The decision by Augusta Golf Club to admit two women to its membership may be "better late than never," as the Boston Globe sneers.
And, with all the politically motivated accusations of a "war on women" being bandied about, I guess it really isn't surprising that Augusta may have felt a certain amount of pressure to end its long–standing prohibition against female members.
Fact is, though, that the PGA bears a certain amount of responsibility for this. More than 20 years ago, as Martha Burk writes for CNN, Augusta had to open its doors to blacks when an Alabama country club's restricted membership came under fire.
The PGA insisted that clubs that discriminated on the basis of race or gender would not be allowed to host a tournament, and some clubs, including the one in Alabama, complied in full. Others did not.
"But there was one exception — Augusta National," writes Burk. "It did open to black men 'after being pistol–whipped behind closed doors,' according to one major golf writer who was around at the time. But it drew the line on the girls."
As even a casual golf observer like myself can tell you, Augusta's policy has not kept the Masters from being one of the four major tournaments on the PGA's schedule every year. Burk is absolutely right when she says the PGA has been "officially ignoring its own policies and looking the other way."
So the PGA has been enabling Augusta's ban on women members.
Now, I'm not a golfer, and I have never been a member of a country club. Over the years, I have visited the country club in Dallas on the Fourth of July to watch fireworks displays, and, once or twice, I have joined my parents and their friends (who were our hosts) for dinner there. But that has been all.
A country club's membership policies really don't concern me — nor, for that matter, do the membership policies of any club. I figure, if a club doesn't want me to be a member for one reason or another (my age or where I grew up or where I went to school or anything else), that is the club's business.
(I'm tempted, at this point, to quote — or at least paraphrase — Groucho Marx's assertion that he wouldn't want to belong to a club that would have someone like him for a member.)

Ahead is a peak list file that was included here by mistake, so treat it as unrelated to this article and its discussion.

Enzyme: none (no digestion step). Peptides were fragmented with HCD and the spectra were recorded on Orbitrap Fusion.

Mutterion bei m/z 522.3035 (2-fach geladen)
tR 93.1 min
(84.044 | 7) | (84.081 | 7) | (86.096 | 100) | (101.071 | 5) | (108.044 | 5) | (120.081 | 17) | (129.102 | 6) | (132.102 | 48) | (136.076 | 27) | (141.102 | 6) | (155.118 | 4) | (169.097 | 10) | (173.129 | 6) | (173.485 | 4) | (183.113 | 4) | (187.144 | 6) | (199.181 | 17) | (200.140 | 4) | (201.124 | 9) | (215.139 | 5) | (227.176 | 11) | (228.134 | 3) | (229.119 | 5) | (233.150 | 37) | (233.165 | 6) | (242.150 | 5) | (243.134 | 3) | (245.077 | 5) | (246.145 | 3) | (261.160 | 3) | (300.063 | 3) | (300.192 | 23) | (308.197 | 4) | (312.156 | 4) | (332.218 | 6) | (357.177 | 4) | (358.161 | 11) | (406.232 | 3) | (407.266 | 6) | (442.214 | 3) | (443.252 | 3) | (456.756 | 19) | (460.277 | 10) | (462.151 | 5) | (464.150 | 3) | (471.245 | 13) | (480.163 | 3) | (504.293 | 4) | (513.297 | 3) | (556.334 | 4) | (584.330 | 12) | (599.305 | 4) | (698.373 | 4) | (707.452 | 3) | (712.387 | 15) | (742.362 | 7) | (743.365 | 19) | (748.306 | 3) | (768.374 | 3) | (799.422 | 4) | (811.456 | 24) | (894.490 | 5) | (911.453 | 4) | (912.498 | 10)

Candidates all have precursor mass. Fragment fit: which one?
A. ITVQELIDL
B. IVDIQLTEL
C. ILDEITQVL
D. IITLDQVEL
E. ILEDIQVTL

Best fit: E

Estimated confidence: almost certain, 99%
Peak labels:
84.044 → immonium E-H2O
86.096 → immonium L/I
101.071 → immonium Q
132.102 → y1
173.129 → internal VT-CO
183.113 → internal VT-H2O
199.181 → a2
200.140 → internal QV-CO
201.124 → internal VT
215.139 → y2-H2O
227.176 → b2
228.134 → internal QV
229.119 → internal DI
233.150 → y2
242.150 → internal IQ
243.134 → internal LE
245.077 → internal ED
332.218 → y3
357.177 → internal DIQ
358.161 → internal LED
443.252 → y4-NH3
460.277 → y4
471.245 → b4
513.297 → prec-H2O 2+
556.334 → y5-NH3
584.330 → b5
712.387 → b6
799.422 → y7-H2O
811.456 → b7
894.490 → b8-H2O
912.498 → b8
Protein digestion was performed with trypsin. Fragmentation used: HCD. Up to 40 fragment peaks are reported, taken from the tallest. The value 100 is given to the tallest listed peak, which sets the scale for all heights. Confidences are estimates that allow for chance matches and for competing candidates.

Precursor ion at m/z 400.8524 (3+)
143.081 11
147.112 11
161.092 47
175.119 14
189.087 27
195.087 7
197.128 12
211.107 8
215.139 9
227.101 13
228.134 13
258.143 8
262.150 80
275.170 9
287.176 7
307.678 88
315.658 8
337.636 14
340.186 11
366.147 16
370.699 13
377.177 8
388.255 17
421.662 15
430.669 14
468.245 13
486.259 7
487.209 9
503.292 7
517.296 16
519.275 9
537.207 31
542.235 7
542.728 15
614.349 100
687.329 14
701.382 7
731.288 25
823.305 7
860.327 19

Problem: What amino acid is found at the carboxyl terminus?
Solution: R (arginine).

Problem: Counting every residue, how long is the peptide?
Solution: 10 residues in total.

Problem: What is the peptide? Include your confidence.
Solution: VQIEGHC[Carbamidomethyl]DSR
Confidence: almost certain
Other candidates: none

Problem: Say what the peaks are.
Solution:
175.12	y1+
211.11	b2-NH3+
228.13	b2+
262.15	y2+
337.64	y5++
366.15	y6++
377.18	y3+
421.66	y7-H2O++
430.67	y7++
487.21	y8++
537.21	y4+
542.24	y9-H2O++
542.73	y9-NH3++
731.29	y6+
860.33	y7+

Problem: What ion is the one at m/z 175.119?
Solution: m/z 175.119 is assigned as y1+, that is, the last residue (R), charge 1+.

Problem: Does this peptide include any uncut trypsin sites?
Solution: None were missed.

I might feel differently — probably would feel differently — if I was a member of a group that had felt the sting of discrimination, but I'm not. I'm white and male, two groups that have been regarded, historically, as privileged in this country (although many members of both groups haven't felt particularly privileged in the last few years).
And I do understand why many women feel that shattering Augusta's glass ceiling is important. It is symbolic — if nothing else — not unlike Sandra Day O'Connors' appointment to the Supreme Court or Sally Ride's historic trip to space or the vice presidential nominations of Geraldine Ferraro and Sarah Palin.
Or the rumors that have been floating periodically this year about Hillary Clinton replacing the vice president on the national ticket this fall.
I don't mean to suggest that those events were only significant in a symbolic sense. They represented breakthroughs for women. Other women have followed O'Connor to the Supreme Court and Ride into space.
And someday, a woman will be elected president or vice president.
It's empowering to be allowed where you've never been before. I get that.
But I also get that there are millions of people who are without work or have only part–time jobs, millions who have lost their savings and most of the value of their homes, millions who will never be able to retire and who will have to work until, literally, they drop.
It seems to me there are more important things to be concerned about right now than the membership policies of a country club, even one that hosts a PGA major event.